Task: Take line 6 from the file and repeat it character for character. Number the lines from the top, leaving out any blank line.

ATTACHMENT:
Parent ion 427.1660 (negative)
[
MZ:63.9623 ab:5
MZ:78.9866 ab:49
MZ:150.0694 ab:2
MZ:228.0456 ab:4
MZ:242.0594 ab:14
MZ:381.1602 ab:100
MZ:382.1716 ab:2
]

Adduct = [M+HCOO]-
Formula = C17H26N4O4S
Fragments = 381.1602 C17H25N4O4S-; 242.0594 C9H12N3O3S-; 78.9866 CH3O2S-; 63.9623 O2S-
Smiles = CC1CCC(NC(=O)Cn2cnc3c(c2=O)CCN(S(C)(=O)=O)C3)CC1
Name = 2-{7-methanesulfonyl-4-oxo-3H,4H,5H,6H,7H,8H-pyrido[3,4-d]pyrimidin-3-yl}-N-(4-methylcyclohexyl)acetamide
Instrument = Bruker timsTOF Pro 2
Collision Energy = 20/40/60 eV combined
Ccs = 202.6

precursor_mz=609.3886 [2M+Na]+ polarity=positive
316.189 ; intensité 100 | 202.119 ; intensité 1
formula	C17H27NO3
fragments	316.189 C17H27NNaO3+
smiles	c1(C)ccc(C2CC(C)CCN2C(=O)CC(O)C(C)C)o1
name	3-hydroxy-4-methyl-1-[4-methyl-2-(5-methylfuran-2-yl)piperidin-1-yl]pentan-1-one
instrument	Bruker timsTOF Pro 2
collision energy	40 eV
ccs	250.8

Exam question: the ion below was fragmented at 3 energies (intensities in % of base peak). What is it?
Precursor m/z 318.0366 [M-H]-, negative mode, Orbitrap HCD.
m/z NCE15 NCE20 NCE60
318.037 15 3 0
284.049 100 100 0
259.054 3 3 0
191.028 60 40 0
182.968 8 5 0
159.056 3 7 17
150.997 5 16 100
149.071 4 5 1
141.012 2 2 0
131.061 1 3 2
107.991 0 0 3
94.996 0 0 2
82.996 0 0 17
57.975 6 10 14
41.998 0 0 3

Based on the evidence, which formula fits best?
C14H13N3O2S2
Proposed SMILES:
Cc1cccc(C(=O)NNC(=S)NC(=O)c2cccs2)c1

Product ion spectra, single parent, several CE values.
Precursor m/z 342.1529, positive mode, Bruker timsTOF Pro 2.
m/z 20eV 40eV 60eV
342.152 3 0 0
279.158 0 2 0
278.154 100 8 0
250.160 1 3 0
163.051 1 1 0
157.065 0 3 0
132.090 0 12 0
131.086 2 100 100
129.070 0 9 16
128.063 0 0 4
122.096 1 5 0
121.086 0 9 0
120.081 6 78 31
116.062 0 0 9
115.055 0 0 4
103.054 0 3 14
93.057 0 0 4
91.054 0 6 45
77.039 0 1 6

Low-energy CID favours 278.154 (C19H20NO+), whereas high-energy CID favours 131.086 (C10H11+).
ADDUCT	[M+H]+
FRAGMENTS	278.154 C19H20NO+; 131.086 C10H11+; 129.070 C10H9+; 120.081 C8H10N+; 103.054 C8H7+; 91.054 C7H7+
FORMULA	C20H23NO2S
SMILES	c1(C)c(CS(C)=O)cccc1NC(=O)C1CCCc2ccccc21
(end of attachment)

MZ:228.0456 ab:4